The little girl looked up at her mother expectantly.
“Are you sure?” the mother asked.
“Absolutely.” I answered smiling at the little girl.
The mother continued shopping while the little girl trailed behind her playing with the chin strap, reaching up to touch the braiding.
When the mother came up to bargain over your pillows, a set of sheets, the little girl grabbed me around the waist and squeezed.
“Thank you.” She said.
“You are welcome.” I told her as I put my arm on her back. “You take care of that. It was my daughter’s when she was a little girl.”
All day long, as strangers came to dicker over the prices on golf balls, kitchen ware, your baseball glove, Steve watched over me. I’d feel him come up behind me , lean in and ask me quietly, “How you doin’ Sugar?”
I would answer, “I’m ok.” And I wasn’t lying. I was accepting this. Saying goodbye, a set of measuring cups, a toaster, an empty frame at a time.
All the stuff in boxes is mostly gone now. Alot went in the yard sale. The rest I took to the Goodwill. All of it becoming someone else’s--imbued with their memories. Freed from mine.
There are a few things I have kept to look at later. Or put out somewhere that I can see . When I am ready.
This morning, Steve brought me coffee at 7 a.m.
“Good morning.” He greeted me as he opened the blinds, drew back the white sheer curtains to show me sunshine. “Let’s get going before it gets too hot.”
We had decided to finish cleaning out the recycling, the garbage and bring home the furniture so the storage unit could be closed out.
All morning long, as the sun tracked the southeastern sky traveling west, we finished looking through boxes of papers. Finished sorting and piling—Goodwill, recycle, garbage. There are two banker boxes of papers, a dresser, a nightstand, and a shelving unit to bring home still. Steve’s truck is full. He will take care of its contents tomorrow morning.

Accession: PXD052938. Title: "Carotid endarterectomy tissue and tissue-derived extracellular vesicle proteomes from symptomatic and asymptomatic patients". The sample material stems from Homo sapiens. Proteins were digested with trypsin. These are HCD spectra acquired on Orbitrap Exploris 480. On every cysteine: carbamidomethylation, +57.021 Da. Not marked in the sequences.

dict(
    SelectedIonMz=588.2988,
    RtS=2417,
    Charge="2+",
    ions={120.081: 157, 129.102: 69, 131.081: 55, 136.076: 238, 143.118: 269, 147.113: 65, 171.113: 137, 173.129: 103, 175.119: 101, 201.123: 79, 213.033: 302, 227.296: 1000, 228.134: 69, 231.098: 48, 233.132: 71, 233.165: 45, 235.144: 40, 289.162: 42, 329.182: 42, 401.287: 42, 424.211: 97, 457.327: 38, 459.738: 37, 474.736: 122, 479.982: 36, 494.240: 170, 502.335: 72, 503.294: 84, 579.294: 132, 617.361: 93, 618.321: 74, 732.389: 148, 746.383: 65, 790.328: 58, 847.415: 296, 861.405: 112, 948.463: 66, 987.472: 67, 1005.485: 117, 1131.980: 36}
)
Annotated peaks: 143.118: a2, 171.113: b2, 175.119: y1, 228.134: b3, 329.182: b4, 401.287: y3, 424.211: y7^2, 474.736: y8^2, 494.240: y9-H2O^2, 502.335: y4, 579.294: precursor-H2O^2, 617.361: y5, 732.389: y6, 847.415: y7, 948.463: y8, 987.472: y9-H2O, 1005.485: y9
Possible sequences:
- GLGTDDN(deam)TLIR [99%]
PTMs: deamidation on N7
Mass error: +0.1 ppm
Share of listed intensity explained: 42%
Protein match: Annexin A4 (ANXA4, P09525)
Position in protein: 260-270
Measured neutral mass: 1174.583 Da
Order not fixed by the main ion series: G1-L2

When we finished, we were both covered in dirt and sweat.
He had a gallon jug of water. “Are you hot?” He asked me.
“Totally.” I answered. I picked up my supersize Jack in the Box plastic cup of iced tea.
He splashed my chest with water from the gallon jug.
“EEEEEEE!” I screamed, first in shock at the cold splashed down the front of my shirt. Then because it was refreshing. Steve looked at me, gauging my response.
“Game on.” I laughed as I splashed him with cold tea. By the time we were finished, our chests were soaked.
As I sit here, typing tonight, Sadie is laying by my chair chewing on a bone. Stella is asleep under the lamp next to me on the desk. Steve is sleeping soundly in my bed.
I need to go up to him now. To quietly rest my back against the curve of his stomach. He will wrap an arm around me, pull me closer.
"Mmmm. Where you been?"
"Writing." I will answer.
"You o.k.?" He will ask.
"Mmmm." I will answer.
My breath will synch with his as he falls back asleep.
He is here for me.
And I am here for him.